The writer, punching this story out on a typewriter by the light of a candle, suddenly had an incredible urge to eat a Mintie, which is a hard, white candy popular in Australasia. The first time the writer had a Mintie she was on stage for a panel discussion at a book festival in Sydney. She was rendered mute by the chewy mass in her mouth while several topics she was dying to discuss arose and sank, only finishing the Mintie as the chair brought the session to a close. She was then ushered by festival staff wearing headsets to the book signing tent. If it wasn’t for these people wearing headsets she would have slipped away to the airport. Despite her silence during the panel discussion, there were six people already lined up in front of the signing desk. A woman in a headset waved the man at the front of the line forward. The writer asked the man’s name after he placed the opened book before her, but he said, “You can just put, ‘Dear Reader.’”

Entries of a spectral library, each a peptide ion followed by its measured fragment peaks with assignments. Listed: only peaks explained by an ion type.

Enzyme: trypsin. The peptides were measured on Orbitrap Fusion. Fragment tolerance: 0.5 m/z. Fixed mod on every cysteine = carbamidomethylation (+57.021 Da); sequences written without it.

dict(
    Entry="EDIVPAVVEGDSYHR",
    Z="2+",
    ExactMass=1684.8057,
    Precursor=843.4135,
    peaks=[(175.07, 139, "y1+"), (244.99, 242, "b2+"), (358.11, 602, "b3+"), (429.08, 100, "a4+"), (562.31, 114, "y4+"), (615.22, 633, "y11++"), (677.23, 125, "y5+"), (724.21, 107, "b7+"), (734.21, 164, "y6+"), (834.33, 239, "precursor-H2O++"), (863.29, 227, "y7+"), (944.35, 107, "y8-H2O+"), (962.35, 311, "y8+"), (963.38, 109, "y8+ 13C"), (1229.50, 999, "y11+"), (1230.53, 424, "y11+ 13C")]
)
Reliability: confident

The writer looked up at this man. He was wearing a blue baseball cap which said, “Seaworld, Gold Coast,” and had not shaved for many days. She looked back at the book he had placed before her. She closed the cover and looked at the spine.

“This is a library book,” she said.

“Yes it is.”

“And you want me to sign it.”

“Yes please.”

She looked at the bag of books the man was holding. “You’re going to take this book back when its due?” she asked.

“I’m the librarian,” he said.

The writer read over what she had written so far of her Halloween story, pulled the current page from her typewriter and inserted a fresh one.

Wednesday, October 29, 2008

Thirty Ways of Looking at a Blank Page

I haven't had any public experiments for a while (I think April's was the last). Whatever have I been up to? But do not fear, November will be different.